- Checking pulse over the carotid artery
- Assessing flexibility in the legs, hips and lower back
- Measuring muscular fitness
- Walking poles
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- Features of a walking shoe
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- Video: Lunge exercise
- Video: Squat exercise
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- Slide show: Golf stretches for a more fluid swing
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Slide show: Aquatic exercise how to'sBy Mayo Clinic staff
Water walking with hand webs
Aquatic exercise is a low-impact activity that takes the pressure off your bones, joints and muscles. Water offers natural resistance, which helps strengthen your muscles. You can even do aquatic exercise if you don't know how to swim.
You might start with water walking. In water that's about waist-high, walk across the pool swinging your arms like you do when walking on land. Avoid walking on your tiptoes, and keep your back straight. Tighten your abdominal muscles to avoid leaning too far forward or to the side.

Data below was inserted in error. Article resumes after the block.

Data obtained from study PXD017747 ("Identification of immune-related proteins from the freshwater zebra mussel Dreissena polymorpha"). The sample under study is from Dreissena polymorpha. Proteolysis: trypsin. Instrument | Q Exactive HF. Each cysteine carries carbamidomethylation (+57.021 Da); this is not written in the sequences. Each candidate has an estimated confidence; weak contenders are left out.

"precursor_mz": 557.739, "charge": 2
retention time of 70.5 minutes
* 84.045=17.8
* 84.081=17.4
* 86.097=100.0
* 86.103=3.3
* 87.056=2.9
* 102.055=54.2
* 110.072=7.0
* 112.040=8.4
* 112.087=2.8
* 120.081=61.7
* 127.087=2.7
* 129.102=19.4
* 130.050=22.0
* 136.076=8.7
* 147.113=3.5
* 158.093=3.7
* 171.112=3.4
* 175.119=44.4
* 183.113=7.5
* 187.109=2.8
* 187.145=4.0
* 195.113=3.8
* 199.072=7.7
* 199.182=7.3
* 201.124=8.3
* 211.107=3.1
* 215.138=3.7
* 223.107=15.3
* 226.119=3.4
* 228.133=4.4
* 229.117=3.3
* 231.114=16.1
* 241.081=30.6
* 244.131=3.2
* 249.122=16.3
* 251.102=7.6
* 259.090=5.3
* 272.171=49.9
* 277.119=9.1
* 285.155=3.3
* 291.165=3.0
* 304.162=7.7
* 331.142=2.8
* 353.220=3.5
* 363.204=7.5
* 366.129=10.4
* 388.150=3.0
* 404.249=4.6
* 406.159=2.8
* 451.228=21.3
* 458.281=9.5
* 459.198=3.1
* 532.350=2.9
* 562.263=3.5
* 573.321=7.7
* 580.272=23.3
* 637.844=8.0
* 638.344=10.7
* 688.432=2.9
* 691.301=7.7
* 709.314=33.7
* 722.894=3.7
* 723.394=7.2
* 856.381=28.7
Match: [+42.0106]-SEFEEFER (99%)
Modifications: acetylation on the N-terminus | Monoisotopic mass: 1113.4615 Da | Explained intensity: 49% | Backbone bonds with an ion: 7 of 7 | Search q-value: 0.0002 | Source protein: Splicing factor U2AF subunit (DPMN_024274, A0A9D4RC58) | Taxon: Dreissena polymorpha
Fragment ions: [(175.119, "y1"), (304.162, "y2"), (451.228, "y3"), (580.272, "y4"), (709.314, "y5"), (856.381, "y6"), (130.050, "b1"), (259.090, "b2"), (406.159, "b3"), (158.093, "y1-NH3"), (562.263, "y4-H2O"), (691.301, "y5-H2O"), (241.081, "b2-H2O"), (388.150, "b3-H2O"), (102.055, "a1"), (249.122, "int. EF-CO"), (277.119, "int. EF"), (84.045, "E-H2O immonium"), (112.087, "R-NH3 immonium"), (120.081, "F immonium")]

To increase resistance as your hands and arms move through the water, wear hand webs or other resistance devices. Water shoes can help you maintain traction on the bottom of the pool.Next slide
- Cadmus L, et al. Community-based aquatic exercise and quality of life in persons with osteoarthritis. Medicine and Science in Sports and Exercise. 2010;42:8.
- Katsura Y, et al. Effects of aquatic exercise training using water-resistance equipment in elderly. European Journal of Applied Physiology. 2010;108:957.
- Dundar U, et al. Clinical effectiveness of aquatic exercise to treat chronic low back pain: A randomized controlled trial. Spine. 2009;34:1436.
- Laskowski ER (expert opinion). Mayo Clinic, Rochester, Minn. March 2, 2010.